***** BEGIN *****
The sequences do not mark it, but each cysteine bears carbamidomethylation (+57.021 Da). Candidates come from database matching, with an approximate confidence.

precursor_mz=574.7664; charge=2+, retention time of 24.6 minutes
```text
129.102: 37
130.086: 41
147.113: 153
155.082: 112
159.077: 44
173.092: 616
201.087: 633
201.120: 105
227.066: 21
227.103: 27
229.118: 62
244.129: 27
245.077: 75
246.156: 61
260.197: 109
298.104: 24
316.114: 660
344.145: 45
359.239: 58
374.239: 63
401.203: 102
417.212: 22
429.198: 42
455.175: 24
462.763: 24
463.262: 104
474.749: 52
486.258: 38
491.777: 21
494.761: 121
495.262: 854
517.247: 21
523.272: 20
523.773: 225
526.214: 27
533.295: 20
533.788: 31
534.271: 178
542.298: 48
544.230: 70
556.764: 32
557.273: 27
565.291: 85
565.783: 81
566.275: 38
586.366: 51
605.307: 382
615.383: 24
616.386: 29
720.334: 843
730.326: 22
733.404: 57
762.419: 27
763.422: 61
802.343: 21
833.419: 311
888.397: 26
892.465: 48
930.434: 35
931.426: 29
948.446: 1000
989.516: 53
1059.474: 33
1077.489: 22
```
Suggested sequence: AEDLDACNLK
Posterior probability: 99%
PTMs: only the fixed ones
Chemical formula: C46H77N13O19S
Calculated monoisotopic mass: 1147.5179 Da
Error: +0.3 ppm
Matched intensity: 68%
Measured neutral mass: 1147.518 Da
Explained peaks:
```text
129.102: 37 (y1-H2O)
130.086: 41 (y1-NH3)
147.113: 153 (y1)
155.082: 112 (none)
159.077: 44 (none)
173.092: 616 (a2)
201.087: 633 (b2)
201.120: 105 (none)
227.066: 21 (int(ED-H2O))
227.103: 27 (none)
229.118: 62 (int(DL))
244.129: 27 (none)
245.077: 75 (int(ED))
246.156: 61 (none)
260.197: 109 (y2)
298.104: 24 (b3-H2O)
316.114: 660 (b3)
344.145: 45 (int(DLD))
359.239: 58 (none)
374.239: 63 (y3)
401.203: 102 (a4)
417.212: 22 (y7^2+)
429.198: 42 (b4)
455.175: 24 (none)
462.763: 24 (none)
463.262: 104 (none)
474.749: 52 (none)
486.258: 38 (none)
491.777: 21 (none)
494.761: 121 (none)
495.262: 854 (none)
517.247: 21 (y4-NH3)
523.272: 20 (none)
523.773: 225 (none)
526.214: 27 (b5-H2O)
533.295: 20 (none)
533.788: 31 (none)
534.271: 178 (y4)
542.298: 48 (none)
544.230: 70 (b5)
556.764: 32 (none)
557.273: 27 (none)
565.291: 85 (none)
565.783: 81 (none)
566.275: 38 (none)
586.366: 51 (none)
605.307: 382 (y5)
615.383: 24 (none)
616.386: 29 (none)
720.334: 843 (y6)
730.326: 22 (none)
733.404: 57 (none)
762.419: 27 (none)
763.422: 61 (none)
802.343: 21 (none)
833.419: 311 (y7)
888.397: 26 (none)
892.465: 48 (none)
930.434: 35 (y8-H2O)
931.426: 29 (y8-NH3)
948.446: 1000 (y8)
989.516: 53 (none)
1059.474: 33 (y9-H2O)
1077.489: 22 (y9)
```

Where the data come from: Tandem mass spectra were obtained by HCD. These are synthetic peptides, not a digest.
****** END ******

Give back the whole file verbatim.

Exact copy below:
The sequences do not mark it, but each cysteine bears carbamidomethylation (+57.021 Da). Candidates come from database matching, with an approximate confidence.

precursor_mz=574.7664; charge=2+, retention time of 24.6 minutes
```text
129.102: 37
130.086: 41
147.113: 153
155.082: 112
159.077: 44
173.092: 616
201.087: 633
201.120: 105
227.066: 21
227.103: 27
229.118: 62
244.129: 27
245.077: 75
246.156: 61
260.197: 109
298.104: 24
316.114: 660
344.145: 45
359.239: 58
374.239: 63
401.203: 102
417.212: 22
429.198: 42
455.175: 24
462.763: 24
463.262: 104
474.749: 52
486.258: 38
491.777: 21
494.761: 121
495.262: 854
517.247: 21
523.272: 20
523.773: 225
526.214: 27
533.295: 20
533.788: 31
534.271: 178
542.298: 48
544.230: 70
556.764: 32
557.273: 27
565.291: 85
565.783: 81
566.275: 38
586.366: 51
605.307: 382
615.383: 24
616.386: 29
720.334: 843
730.326: 22
733.404: 57
762.419: 27
763.422: 61
802.343: 21
833.419: 311
888.397: 26
892.465: 48
930.434: 35
931.426: 29
948.446: 1000
989.516: 53
1059.474: 33
1077.489: 22
```
Suggested sequence: AEDLDACNLK
Posterior probability: 99%
PTMs: only the fixed ones
Chemical formula: C46H77N13O19S
Calculated monoisotopic mass: 1147.5179 Da
Error: +0.3 ppm
Matched intensity: 68%
Measured neutral mass: 1147.518 Da
Explained peaks:
```text
129.102: 37 (y1-H2O)
130.086: 41 (y1-NH3)
147.113: 153 (y1)
155.082: 112 (none)
159.077: 44 (none)
173.092: 616 (a2)
201.087: 633 (b2)
201.120: 105 (none)
227.066: 21 (int(ED-H2O))
227.103: 27 (none)
229.118: 62 (int(DL))
244.129: 27 (none)
245.077: 75 (int(ED))
246.156: 61 (none)
260.197: 109 (y2)
298.104: 24 (b3-H2O)
316.114: 660 (b3)
344.145: 45 (int(DLD))
359.239: 58 (none)
374.239: 63 (y3)
401.203: 102 (a4)
417.212: 22 (y7^2+)
429.198: 42 (b4)
455.175: 24 (none)
462.763: 24 (none)
463.262: 104 (none)
474.749: 52 (none)
486.258: 38 (none)
491.777: 21 (none)
494.761: 121 (none)
495.262: 854 (none)
517.247: 21 (y4-NH3)
523.272: 20 (none)
523.773: 225 (none)
526.214: 27 (b5-H2O)
533.295: 20 (none)
533.788: 31 (none)
534.271: 178 (y4)
542.298: 48 (none)
544.230: 70 (b5)
556.764: 32 (none)
557.273: 27 (none)
565.291: 85 (none)
565.783: 81 (none)
566.275: 38 (none)
586.366: 51 (none)
605.307: 382 (y5)
615.383: 24 (none)
616.386: 29 (none)
720.334: 843 (y6)
730.326: 22 (none)
733.404: 57 (none)
762.419: 27 (none)
763.422: 61 (none)
802.343: 21 (none)
833.419: 311 (y7)
888.397: 26 (none)
892.465: 48 (none)
930.434: 35 (y8-H2O)
931.426: 29 (y8-NH3)
948.446: 1000 (y8)
989.516: 53 (none)
1059.474: 33 (y9-H2O)
1077.489: 22 (y9)
```

Where the data come from: Tandem mass spectra were obtained by HCD. These are synthetic peptides, not a digest.